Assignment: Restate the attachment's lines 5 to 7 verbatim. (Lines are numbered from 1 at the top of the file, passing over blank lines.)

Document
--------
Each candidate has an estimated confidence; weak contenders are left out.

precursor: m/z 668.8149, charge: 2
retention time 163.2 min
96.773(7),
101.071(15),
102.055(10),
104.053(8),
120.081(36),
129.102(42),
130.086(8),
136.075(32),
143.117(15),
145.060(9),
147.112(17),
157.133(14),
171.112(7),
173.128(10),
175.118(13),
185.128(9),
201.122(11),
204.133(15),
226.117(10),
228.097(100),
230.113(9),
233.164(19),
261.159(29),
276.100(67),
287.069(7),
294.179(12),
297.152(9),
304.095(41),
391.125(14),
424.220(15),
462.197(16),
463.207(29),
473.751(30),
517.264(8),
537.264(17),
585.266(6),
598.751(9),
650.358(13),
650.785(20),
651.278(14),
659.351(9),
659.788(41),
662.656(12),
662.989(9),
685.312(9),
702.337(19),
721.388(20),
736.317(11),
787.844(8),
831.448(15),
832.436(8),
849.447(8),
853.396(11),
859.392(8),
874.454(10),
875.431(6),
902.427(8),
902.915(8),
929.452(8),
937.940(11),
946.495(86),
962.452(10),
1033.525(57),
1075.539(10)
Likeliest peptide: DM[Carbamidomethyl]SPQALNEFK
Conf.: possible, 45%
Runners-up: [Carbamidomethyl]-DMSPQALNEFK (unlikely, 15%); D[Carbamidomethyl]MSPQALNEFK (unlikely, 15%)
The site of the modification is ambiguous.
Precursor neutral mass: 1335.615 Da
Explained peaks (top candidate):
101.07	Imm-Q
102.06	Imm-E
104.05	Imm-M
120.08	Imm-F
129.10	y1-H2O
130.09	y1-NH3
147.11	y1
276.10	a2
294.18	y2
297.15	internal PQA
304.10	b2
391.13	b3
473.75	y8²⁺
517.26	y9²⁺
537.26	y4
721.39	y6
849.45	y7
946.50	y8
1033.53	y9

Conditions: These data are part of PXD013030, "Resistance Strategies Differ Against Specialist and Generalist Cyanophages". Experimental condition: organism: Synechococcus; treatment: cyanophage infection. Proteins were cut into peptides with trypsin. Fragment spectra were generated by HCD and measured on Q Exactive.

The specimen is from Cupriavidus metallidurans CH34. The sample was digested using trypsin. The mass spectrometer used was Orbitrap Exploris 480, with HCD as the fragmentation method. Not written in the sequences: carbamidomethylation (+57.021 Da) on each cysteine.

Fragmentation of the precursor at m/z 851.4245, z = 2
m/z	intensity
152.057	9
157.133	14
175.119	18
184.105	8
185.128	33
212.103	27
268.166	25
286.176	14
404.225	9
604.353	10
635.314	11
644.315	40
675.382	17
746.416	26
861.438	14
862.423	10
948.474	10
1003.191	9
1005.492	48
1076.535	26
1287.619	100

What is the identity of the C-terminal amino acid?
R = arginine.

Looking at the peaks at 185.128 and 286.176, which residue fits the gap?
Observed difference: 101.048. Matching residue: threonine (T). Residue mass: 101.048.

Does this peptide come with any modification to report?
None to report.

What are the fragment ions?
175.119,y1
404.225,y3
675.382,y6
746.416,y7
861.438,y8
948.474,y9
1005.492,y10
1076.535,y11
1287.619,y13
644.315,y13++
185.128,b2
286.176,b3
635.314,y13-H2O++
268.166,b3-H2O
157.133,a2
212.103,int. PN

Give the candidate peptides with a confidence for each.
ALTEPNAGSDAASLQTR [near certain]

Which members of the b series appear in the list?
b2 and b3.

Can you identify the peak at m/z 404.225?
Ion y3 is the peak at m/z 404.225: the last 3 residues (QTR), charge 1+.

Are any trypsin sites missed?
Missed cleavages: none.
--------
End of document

101.071(15),
102.055(10),
104.053(8),